Business | FOCUS

For Japan, the fear is real that May's Brexit deal will get shot down

by Isabel Reynolds

Bloomberg

Japan has a lot riding on Brexit. That’s something Shinzo Abe is sure to drill home to Theresa May when he flies over to see her in person mere days before Parliament is poised to vote on her divorce plan.

Few countries are as worried about the prospect of a disorderly exit, given the degree of foreign investment in the U.K., from carmakers Nissan Motor Co. to tech conglomerate SoftBank Group Corp. and fashion brand Uniqlo.

For them, the U.K. is their foothold in Europe and her deal may be the only thing guarding them from the chaos of a no-deal outcome. That is why Abe will probably speak out in favor of May’s proposal, according to a Foreign Ministry official.

A public show of support from Abe would show just how concerned Japan is that the U.K. is flirting with disaster and that its top companies could get caught in the crossfire. According to the official, who asked not to be identified, Abe will focus on the negative effects of Brexit and remind her that disruption to Japanese businesses must be kept to a minimum.

“World attention is focused on the U.K.’s exit from the EU,” Abe told reporters before leaving Tokyo for a visit to the U.K. and the Netherlands, in comments broadcast by television network TBS. “Precisely because of this problem, it is very meaningful for me to visit the U.K. and exchange opinions. I want to properly convey Japan’s thinking.”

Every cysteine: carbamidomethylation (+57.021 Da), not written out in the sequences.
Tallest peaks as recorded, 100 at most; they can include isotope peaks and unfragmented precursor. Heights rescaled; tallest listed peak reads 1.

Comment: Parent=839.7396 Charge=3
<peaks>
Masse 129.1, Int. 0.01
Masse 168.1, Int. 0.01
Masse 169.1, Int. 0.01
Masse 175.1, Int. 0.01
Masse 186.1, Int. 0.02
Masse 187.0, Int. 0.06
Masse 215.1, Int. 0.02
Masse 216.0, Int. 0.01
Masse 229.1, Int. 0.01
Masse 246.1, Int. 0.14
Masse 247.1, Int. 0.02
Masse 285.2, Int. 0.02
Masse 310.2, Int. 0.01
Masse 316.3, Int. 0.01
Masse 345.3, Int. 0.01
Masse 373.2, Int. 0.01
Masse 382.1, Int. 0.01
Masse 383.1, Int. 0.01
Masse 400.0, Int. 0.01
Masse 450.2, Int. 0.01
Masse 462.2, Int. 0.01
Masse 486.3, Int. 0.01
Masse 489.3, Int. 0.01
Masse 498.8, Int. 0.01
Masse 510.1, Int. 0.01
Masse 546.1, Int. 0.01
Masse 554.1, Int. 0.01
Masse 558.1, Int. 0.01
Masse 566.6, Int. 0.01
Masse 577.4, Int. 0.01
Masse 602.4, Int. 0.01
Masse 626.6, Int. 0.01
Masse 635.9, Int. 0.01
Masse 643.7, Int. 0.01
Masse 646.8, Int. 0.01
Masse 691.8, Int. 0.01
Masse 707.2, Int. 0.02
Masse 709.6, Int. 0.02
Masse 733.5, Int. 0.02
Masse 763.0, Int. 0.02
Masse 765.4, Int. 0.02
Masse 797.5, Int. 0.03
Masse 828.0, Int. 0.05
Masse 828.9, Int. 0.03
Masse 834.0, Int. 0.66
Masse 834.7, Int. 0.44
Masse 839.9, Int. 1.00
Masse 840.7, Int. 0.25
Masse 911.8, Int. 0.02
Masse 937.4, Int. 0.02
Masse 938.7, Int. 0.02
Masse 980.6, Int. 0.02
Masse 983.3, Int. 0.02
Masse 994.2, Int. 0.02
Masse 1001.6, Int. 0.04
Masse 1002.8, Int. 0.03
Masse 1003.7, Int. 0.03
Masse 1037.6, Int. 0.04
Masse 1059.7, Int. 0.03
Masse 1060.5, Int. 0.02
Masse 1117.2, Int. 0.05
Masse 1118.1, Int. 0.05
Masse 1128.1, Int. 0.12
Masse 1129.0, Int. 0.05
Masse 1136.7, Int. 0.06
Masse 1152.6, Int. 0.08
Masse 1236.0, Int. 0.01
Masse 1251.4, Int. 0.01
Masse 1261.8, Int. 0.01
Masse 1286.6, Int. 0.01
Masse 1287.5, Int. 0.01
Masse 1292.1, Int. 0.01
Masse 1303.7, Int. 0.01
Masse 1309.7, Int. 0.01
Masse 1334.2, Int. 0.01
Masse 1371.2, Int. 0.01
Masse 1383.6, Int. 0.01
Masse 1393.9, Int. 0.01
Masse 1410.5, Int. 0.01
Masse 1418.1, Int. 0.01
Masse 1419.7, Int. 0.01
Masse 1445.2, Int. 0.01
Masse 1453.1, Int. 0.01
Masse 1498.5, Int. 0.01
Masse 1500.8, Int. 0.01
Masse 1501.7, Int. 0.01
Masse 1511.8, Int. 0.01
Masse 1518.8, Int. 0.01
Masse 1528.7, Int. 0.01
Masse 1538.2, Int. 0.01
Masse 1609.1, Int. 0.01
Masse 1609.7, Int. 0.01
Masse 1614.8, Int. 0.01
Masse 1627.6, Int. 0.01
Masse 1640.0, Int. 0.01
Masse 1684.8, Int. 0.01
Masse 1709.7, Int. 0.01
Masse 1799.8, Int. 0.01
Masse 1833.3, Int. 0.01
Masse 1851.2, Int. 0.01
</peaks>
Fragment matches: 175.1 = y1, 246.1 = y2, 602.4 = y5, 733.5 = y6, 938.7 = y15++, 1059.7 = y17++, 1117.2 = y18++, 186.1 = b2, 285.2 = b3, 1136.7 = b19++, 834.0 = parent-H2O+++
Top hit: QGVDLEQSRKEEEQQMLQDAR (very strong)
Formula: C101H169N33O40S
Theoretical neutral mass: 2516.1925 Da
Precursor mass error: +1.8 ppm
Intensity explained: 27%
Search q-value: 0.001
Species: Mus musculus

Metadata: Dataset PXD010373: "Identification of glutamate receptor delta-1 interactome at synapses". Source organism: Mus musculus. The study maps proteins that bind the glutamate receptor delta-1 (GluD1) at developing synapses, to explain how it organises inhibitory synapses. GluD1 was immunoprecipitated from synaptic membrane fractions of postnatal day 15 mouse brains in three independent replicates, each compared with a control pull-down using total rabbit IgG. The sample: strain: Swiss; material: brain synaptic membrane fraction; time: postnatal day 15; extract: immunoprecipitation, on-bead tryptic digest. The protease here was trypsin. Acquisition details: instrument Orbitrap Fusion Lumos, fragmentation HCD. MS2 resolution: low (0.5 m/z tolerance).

Abe and May will have lunch together after he arrives on Thursday, followed by a news conference and a business reception. This will be his second visit to the U.K. since May took office and his seventh meeting with the prime minister. On a visit to London weeks ahead of the 2016 referendum, Abe offered vocal support for then-Prime Minister David Cameron’s campaign to remain in the EU.

Months later, Japan issued an open letter to the U.K. urging predictability in the process of Brexit negotiations on behalf of the roughly 1,000 Japanese companies operating there, including car manufacturers that account for half of the U.K.’s production.

Less than three months before the U.K. leaves the European Union on March 31, May’s deal appears to have little chance of passing given the tough parliamentary arithmetic. For many companies, January was the cut-off after which contingency plans went into effect.

Instead the U.K. is talking up no-deal preparations and even those are not going as planned. For example, a practice run for a potential traffic jam caused by delays at the port of Dover turned into a farcical flop when not enough trucks showed to complete the drill. None of this will be reassuring to investors, especially Japanese ones who are among the most exposed.

When Boris Johnson visited Japan as foreign secretary in 2017, he shook hands with a robot and promised a “fantastic, all-singing and all-dancing, U.K.-Japan free trade agreement.” Last year he resigned and is now one of the fiercest critics of her plan, calling it a “suicide vest” and even embracing “no deal” as something voters want.

This turn of events will have done little to put Japanese executives at ease.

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